(created and updated by Daniel Mitchell)

Monday, March 8, 2010

Art & the Quotidian Object

Check Out: http://artandthequotidianobject.blogspot.com/

This blog has info/questions/images about the Art & the Quotidian Object chapter from Eleanor Heartney's Art & Today book. This blog was created as a collaboration between myself and Lis Janes.

more Radicant images

Ceal Floyer, Peel, 2003 (after: Gerhard Richter, Turned Sheets, 1965)

Sylvie Fleury, Untitled (Mondrian Dress), 1993

Ivan Navarro, White Electric Chair, 2005

Bertrand Lavier, Empress of India II, 2005

Heri Dono, Pseudo Development's Anchestor. 2005 Installation

Pascale Marthine Tayou

Navin Rawanchaikul's Tribute to Narvin Kimball

Sam Durant

Allen Ruppersberg
One of Many - Origins and Variants

more Radicant questions

1) Is it possible to interpret something the way an originator intended? How or does this interact with the "cultural rain" we experience?

2) Is the found object a readymade or an appropriated object or its own object? How or this play into Bourriaud's distinction between the two?

3) Can an object be indifferent? If we are constantly experiencing cultural rain, then isn't everything we encounter loaded?

4) Do forms always lead to greater understanding or are they a way for us to cope with understanding to a point?

5) In a capitalist system will it ever be possible, even through appropriation, to completely abolish ownership?

6) If economic development is the primary fracture in the global art world then can a well financed or independently wealthy individual from an industrialized or an under-industrialized nation represent that environment? Wouldn't that person represent a minority that more closely resembles an artist from a informationalist nation?

7) Can an archipelago exist without multiculturalism?

8) If signs are the culture of sharing forms, how do/can they change in different cultures? Will a difference be eradicated in a true archipelago?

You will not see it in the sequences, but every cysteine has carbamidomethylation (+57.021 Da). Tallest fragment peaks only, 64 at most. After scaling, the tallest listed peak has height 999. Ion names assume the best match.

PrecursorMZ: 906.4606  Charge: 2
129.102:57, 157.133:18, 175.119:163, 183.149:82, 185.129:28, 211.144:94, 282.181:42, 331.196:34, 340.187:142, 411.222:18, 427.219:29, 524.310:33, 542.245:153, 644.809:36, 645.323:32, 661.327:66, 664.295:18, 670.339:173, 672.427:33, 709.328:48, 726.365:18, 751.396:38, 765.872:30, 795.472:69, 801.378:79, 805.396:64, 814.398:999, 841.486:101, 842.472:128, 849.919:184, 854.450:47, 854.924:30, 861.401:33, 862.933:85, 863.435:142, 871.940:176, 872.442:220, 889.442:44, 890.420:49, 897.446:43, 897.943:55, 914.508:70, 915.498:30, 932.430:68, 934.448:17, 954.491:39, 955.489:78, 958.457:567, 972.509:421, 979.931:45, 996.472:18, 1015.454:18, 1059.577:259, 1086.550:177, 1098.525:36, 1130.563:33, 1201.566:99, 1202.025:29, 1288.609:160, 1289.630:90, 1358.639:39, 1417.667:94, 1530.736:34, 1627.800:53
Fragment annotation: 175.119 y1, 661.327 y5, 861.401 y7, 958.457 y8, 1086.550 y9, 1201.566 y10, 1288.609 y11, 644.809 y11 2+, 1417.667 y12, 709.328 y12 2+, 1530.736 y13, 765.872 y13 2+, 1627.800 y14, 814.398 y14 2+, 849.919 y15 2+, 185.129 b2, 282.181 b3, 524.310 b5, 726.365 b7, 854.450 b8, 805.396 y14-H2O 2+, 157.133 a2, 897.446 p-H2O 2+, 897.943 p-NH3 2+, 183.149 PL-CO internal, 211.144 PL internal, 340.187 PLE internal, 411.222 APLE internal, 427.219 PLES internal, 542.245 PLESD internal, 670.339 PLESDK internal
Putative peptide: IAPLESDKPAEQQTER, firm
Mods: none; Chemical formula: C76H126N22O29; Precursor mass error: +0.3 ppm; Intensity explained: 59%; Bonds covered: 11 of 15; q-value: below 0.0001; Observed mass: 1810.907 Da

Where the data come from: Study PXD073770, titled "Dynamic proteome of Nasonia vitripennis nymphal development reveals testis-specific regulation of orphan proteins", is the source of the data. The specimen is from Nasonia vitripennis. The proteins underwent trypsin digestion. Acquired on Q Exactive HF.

9) If a continued exchange of goods creates a constant state of merchandise does the idea of property/ownership become transitory?

10) Is it possible to use a sign the way it was originally used?

Monday, March 1, 2010

Radicant Images

Cameron Jamie, Spook House (Hangman), 2003. C-print

Paul Chan, 2nd Light, 2005

Richard Long Berlin Circle 1996 [detail of installation in the Hamburger Bahnhof]

Simon Starling, Autoxylopyrocycloboros, 2006, (detail)

Radicant Questions

1) How does Richard Long's legacy play into the historical background of the journey aesthetics?

2) Is our current state realized (as described as Cota: Revocable Aesthetics, p.104) by all? Does this matter? Is it generational?

3) Bourriaud seems to support his theory through examples of art, and references/descriptions of social and political theory. Is it relevant to question his lack of reliance on describing how our world is acting this way through real life examples, like events, the prevalence/impact of how we experience media, etc.?

4) If people view and believe that history as presented is true then doesn't that make them connected to/rooted to a past that is not as transient as Bourriaud describes? Is their link to history real even if it is fictional? On page 107 Bourriaud qwotes Pierre Hughe who said, "fiction is a means of capturing the real."

5) Are items "informed" by their journey if we do not know what their journey was? (p.127)